For example, a wood manufacturer needed to track their profile and shaping bits. By embedding an RFID tag inside the tools they can not only track the output of each workstation but also how much each specific tool had been used so workers would know exactly when it needs to be sharpened. In addition, they can also ensure that the right tool was used at the beginning of the process, preventing costly errors and waste. It is even possible to automate that process by simply adding a reader to the toolchanger to verify tool choice.

Locating production fixtures can be a time consuming, laborious process. Often they look similar but have minor differences that can have a significant impact on production. Again, deploying a technology-based solution is much better than a pen and paper or tribal knowledge solution. Adding an advanced form of automatic identification to each fixture and tying that information into a database will minimize the time to locate and identify fixtures, gages and molds and ultimately increase plant efficiency.

A medical device manufacturer needed to ensure not only that the correct gage was being used, but that it was within its calibration use period. By equipping each production operation with automated scanning technologies they were able to know which tool was being used at any given time and instantly generate an alarm event when an attempt to use a noncompliant tool was made.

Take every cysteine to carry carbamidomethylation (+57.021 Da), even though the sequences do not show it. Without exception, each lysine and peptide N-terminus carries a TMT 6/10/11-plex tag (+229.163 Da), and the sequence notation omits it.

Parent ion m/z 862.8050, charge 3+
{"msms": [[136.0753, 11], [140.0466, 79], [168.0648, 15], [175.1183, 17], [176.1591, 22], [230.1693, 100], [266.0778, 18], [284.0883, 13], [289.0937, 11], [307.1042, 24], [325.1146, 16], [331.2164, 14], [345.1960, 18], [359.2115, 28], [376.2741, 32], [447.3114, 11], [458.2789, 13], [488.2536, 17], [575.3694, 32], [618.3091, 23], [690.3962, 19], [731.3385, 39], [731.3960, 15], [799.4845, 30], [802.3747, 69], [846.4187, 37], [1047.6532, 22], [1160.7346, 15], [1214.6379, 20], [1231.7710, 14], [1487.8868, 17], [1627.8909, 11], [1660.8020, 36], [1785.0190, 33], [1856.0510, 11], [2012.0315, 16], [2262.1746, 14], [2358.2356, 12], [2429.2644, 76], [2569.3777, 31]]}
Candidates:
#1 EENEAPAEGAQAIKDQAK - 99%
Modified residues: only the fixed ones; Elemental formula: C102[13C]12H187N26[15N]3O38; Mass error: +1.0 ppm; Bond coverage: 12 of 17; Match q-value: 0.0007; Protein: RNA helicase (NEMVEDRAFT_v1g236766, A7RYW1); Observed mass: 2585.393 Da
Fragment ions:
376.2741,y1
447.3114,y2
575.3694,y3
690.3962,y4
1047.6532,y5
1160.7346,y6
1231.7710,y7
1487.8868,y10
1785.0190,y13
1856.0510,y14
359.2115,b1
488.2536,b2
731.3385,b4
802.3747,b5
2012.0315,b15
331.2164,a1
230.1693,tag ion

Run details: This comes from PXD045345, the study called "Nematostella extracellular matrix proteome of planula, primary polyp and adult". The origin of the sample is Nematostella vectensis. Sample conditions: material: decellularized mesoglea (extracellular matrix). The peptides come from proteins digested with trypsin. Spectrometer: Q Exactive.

These are just a few of the many ways that automated tracking solutions can impact an operation’s bottom line. At any point that an individual is interacting with, counting or scanning a tool, there are opportunities for value to be captured and efficiencies to be improved.


Related Glossary Terms

  • calibration


    Checking measuring instruments and devices against a master set to ensure that, over time, they have remained dimensionally stable and nominally accurate.

  • computer numerical control ( CNC)

    computer numerical control ( CNC)

    Microprocessor-based controller dedicated to a machine tool that permits the creation or modification of parts. Programmed numerical control activates the machine’s servos and spindle drives and controls the various machining operations. See DNC, direct numerical control; NC, numerical control.

  • fixture


    Device, often made in-house, that holds a specific workpiece. See jig; modular fixturing.

  • inner diameter ( ID)

    inner diameter ( ID)

    Dimension that defines the inside diameter of a cavity or hole. See OD, outer diameter.

  • shaping


    Using a shaper primarily to produce flat surfaces in horizontal, vertical or angular planes. It can also include the machining of curved surfaces, helixes, serrations and special work involving odd and irregular shapes. Often used for prototype or short-run manufacturing to eliminate the need for expensive special tooling or processes.

  • toolchanger


    Carriage or drum attached to a machining center that holds tools until needed; when a tool is needed, the toolchanger inserts the tool into the machine spindle. See automatic toolchanger.


Northern Apex Corp.

Rick Raber has served as Chief Technology Officer at Northern Apex Corp., Fort Wayne, Ind., for 20 years, and has been involved with design and development of manufacturing and field support systems for more than 30 years. Raber leads the Northern Apex engineering team responsible for creating electronic designs and complete RFID/automatic identification solution integration. For more about Northern Apex, visit the company website here.